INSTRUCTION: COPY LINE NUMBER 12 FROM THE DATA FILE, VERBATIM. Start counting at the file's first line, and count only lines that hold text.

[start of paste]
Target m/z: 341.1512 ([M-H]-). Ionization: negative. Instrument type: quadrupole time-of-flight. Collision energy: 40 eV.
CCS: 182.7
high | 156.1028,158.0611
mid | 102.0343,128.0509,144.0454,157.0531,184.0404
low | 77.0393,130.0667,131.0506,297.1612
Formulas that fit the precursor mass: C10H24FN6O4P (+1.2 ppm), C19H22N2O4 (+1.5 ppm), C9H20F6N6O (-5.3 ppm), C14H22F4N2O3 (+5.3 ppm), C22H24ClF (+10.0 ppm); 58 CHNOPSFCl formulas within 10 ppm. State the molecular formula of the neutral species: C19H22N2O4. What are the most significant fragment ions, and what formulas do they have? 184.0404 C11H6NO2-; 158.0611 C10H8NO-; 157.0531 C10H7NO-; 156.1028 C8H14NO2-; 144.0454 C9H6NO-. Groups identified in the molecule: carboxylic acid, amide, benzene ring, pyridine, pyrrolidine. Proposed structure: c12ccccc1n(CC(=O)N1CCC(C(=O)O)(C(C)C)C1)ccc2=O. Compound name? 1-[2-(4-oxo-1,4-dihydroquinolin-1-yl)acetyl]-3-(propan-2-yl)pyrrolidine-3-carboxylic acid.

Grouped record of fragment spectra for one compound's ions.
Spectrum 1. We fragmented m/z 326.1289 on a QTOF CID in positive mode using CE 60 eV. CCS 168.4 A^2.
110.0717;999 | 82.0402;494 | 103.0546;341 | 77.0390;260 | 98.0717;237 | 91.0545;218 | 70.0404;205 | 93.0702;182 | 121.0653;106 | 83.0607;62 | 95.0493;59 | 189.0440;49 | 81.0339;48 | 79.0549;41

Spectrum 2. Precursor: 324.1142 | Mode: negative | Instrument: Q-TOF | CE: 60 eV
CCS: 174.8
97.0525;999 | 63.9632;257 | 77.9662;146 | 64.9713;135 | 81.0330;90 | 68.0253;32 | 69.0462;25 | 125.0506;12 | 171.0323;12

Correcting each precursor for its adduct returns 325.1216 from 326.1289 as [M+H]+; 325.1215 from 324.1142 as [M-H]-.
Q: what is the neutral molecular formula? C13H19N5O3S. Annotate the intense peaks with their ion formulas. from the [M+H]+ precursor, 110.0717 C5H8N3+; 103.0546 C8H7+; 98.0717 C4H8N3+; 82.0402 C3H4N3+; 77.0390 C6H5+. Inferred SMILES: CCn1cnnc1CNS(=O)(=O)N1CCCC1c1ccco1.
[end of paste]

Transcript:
97.0525;999 | 63.9632;257 | 77.9662;146 | 64.9713;135 | 81.0330;90 | 68.0253;32 | 69.0462;25 | 125.0506;12 | 171.0323;12